Richard A. Lovett for National Geographic
News May 12, 2006
In 1994 Craig Woolheater and his wife were driving at night from New Orleans to Dallas, Texas. Somewhere in the swampy woods near Alexandria, Louisiana, he saw something at the side of the road. It was covered with hair, about seven feet tall, and walked on two legs.
"Did you see what I saw?" he asked his wife.
"Yes," she said, and they concluded that while they couldn't prove it, the most likely explanation was that they'd seen the creature once known to the Indians as the wild man or the lost giant.
In other words, he says, they'd seen Bigfoot, or the "Woolly Booger," as he's sometimes called in these parts.
"People think that Bigfoot is a Pacific Northwest phenomenon," said Woolheater, who is now director of the Texas Bigfoot Research Center outside of Dallas. "But there have been sightings in every state of the Union except Hawaii."
"Here in Texas," he added, "We have 22 million acres (9 million hectares) of forestland. In the four-state region [Texas, Oklahoma, Arkansas, and Louisiana] there are 65 million acres [26,000,000 hectares]. That's equivalent to the entire state of Oregon—not just the forest, but the entire state [much of Oregon is desert]."
"We have hundreds of eyewitness reports, footprint casts, hair samples—just as in the Pacific Northwest," Woolheater said.
Texas and neighboring states have a long history of sightings.
Local Native American lore is replete with legends of giant, shaggy men. Sightings by white settlers date back to the "Wild Woman of the Navidad," a Bigfoot-like creature reportedly observed in 1837 along the Navidad River near the present-day town of Victoria, Texas.
Other 19th-century reports describe oversize, barefoot footprints and a creature covered in short, brown hair. The beast, it was said, moved quickly enough to elude efforts to lasso it from horseback.
Renewed attention came in 1969, Woolheater says, when sightings of the "Lake Worth Monster" were reported by hundreds of people, including police officers, practically on the fringes of metropolitan Fort Worth (map of Texas (http://www.nationalgeographic.com/xpeditions/atlas/index.html?Parent=usofam&Rootmap=ustx)).
"Throughout the seventies and eighties, there were a lot of newspaper articles telling of sightings in East Texas," Woolheater added.
Recently Woolheater helped organize "Bigfoot in Texas?"—a museum exhibition at the Institute of Texan Cultures at the University of Texas, San Antonio. The show opened April 7, and runs through July 30.
The Texas Bigfoot exhibition includes a recreation of an East Texas thicket, footprint casts, and a documentary called Sasquatch: Legend Meets Science. During the accompanying lecture series, believers and skeptics alike are addressing such topics as folklore and field evidence.
The institute takes no position on whether the Lone Star Sasquatch exists. But Woolheater and his colleagues managed to impress Willie Mendez, project director for the exhibit.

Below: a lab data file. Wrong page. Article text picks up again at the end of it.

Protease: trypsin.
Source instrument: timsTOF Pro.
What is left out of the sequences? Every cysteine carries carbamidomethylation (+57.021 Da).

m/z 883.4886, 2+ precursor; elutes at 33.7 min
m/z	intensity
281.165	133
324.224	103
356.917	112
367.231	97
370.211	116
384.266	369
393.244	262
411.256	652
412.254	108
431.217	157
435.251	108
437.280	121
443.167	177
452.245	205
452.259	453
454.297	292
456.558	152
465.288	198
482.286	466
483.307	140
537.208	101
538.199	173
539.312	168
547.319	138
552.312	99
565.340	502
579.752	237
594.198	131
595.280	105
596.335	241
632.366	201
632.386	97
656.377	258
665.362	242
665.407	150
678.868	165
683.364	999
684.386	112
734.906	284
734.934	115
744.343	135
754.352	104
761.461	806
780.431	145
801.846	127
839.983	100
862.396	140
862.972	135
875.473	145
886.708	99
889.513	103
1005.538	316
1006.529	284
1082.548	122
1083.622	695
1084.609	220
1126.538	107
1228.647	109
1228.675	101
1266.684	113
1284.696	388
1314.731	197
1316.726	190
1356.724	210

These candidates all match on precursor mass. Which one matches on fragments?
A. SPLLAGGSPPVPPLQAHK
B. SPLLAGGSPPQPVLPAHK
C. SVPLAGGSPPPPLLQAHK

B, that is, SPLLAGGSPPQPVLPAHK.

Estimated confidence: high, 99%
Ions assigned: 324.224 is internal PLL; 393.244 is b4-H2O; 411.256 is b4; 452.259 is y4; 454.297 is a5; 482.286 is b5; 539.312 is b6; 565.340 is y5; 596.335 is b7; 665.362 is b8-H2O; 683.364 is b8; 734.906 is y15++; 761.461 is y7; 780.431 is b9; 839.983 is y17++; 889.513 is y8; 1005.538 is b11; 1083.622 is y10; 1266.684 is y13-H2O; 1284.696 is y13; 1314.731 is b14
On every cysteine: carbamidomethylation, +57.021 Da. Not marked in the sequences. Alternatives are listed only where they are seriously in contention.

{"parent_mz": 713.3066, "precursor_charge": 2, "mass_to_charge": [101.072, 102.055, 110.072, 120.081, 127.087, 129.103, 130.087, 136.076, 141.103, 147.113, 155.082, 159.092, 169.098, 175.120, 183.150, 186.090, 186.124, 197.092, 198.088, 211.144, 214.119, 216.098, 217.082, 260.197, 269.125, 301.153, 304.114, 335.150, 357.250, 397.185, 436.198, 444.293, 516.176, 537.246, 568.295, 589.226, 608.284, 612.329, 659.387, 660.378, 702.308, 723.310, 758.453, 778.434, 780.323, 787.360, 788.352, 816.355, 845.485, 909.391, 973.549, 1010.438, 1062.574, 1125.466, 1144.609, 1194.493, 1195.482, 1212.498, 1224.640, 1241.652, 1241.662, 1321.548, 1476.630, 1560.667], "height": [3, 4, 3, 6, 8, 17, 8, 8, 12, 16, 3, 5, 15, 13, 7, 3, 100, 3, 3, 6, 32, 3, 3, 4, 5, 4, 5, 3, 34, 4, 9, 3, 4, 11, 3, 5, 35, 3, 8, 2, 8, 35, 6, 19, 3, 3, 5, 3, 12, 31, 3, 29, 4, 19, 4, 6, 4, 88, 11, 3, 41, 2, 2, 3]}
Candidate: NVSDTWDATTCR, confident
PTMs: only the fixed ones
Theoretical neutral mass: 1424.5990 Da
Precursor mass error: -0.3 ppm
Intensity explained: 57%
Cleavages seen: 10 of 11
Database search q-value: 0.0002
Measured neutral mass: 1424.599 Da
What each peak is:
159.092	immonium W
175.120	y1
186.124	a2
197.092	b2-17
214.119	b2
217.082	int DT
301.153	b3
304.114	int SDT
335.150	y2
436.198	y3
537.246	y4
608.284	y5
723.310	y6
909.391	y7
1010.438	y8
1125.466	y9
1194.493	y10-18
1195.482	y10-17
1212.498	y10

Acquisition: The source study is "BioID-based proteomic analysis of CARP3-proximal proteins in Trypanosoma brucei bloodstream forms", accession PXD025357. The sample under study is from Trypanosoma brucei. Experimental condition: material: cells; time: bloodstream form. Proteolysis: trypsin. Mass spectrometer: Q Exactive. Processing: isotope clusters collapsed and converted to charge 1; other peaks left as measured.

"I was really skeptical myself," Mendez said, until he met Woolheater's group.
They are "really credible people," Mendez added.
"Why would these people lie? They're not making any money off it, and they know they're going to get ridiculed. But they stand their ground."
(Watch a brief National Geographic Channel video on the Bigfoot mystery (http://cgi.nationalgeographic.com/channel/video/cgi-bin/NGPortal.pl?bitrate=400k&clip=43080549).)
"Poor Quality" Evidence
There is no credible evidence for the existence of Bigfoot, says Joe Nickell, senior research fellow for the Committee for the Scientific Investigation of Claims of the Paranormal, an Amherst, New York-based debunking organization that publishes a bimonthly magazine called Skeptical Inquirer.
"Or to put it another way," he said, "there's really quite a lot of evidence, but unfortunately it's very poor quality."
That's a problem for Bigfoot-believers, Nickell says, because if the creature really does exist, then it must exist in fairly substantial numbers. Otherwise, it would long ago have gone extinct.
"Not a single carcass has been found," he said.
"While we can't prove Bigfoot doesn't exist," he added, "it's fair to point out that we can't prove that the tooth fairy doesn't exist. We can't prove that there are no leprechauns."
The Bigfoot myth, Nickell suggests, is fueled by human hopes and fears. In that manner, he continues, it is similar to other myths.
"We are hopeful that we are not alone in the universe, so we believe in extraterrestrials," he said. "We are fearful of the unknown, so we imagine monsters and sinister aliens.
"I think Bigfoot represents an artifact from a vanishing world. It's tempting to think that some early cousin of ours is still around. Extraterrestrials are futuristic versions of us. Bigfoot is our beastly cousin from the past."
Woolheater, of the Texas Bigfoot Research Center, agreed that there are "a whole lot of questions and not many answers."
"What we're trying to do," he said, "is get some answers and gather hard evidence.
"I think we're dealing with an animal that is fairly rare," Woolheater added.
"Estimates range from 2,000 to maybe 4,000 across the United States. So you're talking about something that is probably a hundred times more rare than a black bear, and certainly a lot more rare than a mountain lion, and those animals aren't seen all that often," Woolheater said.
"I think that, like most animals, when they're sick, dying, or injured, they go off to a secluded place—they don't just drop dead in the middle of the forest."
Meanwhile, the Institute of Texan Cultures is taking a democratic approach.
The final portion of the exhibition gives visitors a chance to vote on whether or not they believe the evidence is credible.
On the first day, Woolheater says, yeas outweighed nays 178 to 53.